“These video portraits demonstrate the profound resilience and courage of LGBT activists who are leading some of the most important battles for human rights in the world today." - Nancy Nicol
Envisioning Global LGBT Human Rights presents “Telling Our Stories,” a series of 5-minute video portraits of LGBT activists. They speak directly to what it means to work to continue the struggle for LGBT rights at home and internationally, despite violence and risk.
To find the videos, click on the bar above for each country. These countries were selected for Envisioning’s research on two grounds: 1) a shared legacy of British colonial laws that criminalize same-sex intimacy and 2) partnerships with local grassroots LGBT organizations working for human rights. Envisioning provided support to the partners to hire local researchers and videographers. They created the video portraits and other videos, working in collaboration with Prof. Nancy Nicol, students at York University and others.
Through the voices of the 31 people in these 25 portraits we learn about discrimination and violence fuelled by state, church, workplace, family and community. Most importantly, we hear stories of resistance and resilience: building support within family and community, building movements, using media, challenging the laws through legal cases.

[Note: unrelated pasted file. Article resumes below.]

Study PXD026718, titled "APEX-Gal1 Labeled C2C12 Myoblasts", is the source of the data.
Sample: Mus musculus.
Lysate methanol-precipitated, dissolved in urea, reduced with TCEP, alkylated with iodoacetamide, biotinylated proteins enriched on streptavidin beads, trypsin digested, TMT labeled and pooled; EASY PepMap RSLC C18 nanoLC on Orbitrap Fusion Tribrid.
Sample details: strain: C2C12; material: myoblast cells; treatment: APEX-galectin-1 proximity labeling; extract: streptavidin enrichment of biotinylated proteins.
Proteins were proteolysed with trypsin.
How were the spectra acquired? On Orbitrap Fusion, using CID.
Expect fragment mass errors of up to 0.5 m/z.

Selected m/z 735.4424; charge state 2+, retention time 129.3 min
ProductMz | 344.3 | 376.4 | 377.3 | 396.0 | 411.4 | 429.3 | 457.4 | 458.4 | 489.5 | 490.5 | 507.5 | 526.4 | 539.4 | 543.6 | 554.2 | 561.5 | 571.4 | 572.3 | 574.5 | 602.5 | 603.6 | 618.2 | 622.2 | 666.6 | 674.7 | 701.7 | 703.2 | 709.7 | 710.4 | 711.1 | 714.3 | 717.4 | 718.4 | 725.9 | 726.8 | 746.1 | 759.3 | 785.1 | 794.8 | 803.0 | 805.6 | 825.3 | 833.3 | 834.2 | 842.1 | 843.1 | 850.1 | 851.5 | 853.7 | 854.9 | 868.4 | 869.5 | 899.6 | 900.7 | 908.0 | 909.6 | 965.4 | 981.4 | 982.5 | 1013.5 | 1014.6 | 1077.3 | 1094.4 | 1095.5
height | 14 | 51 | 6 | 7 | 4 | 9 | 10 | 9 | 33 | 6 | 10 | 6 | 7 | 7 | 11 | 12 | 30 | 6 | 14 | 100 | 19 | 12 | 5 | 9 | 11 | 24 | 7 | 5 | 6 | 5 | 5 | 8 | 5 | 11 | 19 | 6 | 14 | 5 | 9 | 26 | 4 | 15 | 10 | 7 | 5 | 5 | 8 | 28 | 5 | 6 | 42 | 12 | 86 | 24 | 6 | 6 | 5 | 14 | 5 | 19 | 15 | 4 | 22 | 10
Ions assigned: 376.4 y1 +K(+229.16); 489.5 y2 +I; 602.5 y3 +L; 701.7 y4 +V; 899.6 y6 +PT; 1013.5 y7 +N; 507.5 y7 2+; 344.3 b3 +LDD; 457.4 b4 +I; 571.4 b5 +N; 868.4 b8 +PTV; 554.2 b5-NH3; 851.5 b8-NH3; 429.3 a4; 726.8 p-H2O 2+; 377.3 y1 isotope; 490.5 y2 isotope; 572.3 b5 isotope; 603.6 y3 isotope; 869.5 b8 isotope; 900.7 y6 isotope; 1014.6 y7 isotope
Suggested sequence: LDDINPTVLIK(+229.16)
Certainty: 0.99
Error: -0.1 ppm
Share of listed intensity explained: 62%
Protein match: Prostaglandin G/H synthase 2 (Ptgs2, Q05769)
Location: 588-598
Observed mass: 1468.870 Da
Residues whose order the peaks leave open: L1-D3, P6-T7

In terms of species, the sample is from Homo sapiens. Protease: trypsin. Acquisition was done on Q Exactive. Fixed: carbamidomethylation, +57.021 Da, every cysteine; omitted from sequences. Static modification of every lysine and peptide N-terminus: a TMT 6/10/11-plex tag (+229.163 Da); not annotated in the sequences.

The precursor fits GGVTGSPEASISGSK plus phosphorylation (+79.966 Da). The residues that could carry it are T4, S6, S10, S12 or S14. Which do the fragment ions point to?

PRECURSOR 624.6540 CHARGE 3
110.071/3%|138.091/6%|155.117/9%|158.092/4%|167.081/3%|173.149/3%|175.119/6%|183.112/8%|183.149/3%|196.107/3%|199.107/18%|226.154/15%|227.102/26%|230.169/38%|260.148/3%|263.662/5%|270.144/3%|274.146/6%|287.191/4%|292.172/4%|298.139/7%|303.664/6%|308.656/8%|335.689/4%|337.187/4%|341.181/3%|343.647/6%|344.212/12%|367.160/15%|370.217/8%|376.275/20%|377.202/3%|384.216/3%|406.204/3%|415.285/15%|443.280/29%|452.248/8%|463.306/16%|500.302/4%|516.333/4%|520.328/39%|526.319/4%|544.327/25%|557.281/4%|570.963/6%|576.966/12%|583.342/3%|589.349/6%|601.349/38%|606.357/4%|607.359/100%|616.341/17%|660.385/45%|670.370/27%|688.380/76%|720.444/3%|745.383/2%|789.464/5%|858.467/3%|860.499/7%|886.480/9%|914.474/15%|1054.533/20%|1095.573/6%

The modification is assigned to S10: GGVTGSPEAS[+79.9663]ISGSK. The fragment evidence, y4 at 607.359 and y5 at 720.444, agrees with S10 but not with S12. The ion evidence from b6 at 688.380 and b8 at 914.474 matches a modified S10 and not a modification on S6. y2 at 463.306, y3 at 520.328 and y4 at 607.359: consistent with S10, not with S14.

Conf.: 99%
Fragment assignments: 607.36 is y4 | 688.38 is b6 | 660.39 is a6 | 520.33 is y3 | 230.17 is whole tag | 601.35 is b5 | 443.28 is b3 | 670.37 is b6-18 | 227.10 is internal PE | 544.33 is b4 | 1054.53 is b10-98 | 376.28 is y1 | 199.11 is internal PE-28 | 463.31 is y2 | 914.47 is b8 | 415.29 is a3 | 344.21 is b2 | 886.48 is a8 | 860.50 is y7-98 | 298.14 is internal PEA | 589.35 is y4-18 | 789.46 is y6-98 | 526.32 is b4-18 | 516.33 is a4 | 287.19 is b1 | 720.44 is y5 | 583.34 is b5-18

Seeking asylum as a refugee is another impact of criminalization. Envisioning has conducted research on issues faced by LGBT refugees in Canada. The portraits provide insights that are valuable in learning and teaching about the experiences and needs of LGBT newcomers. For more information about our asylum research, Click here.
Guyanese photographer and Envisioning team member, Ulelli Verbeke, offers lyrical photo/text images of LGBT migrants from Guyana and the Caribbean to Toronto, whose sense of home shifts and unfolds in complex and unexpected ways.
“The reasons for LGBT migration from the region to North America and Europe are multi-faceted and varied.... the singular story of fleeing persecution based on sexual orientation, gender identity and/or HIV status is the dominant representation in the mainstream media… But as LGBT Guyanese and Caribbean people, our experiences are not just as victims of oppression. We also have stories of resilience which have the power to transform people's perceptions of LGBT people and win hearts and minds.” - Ulelli Verbeke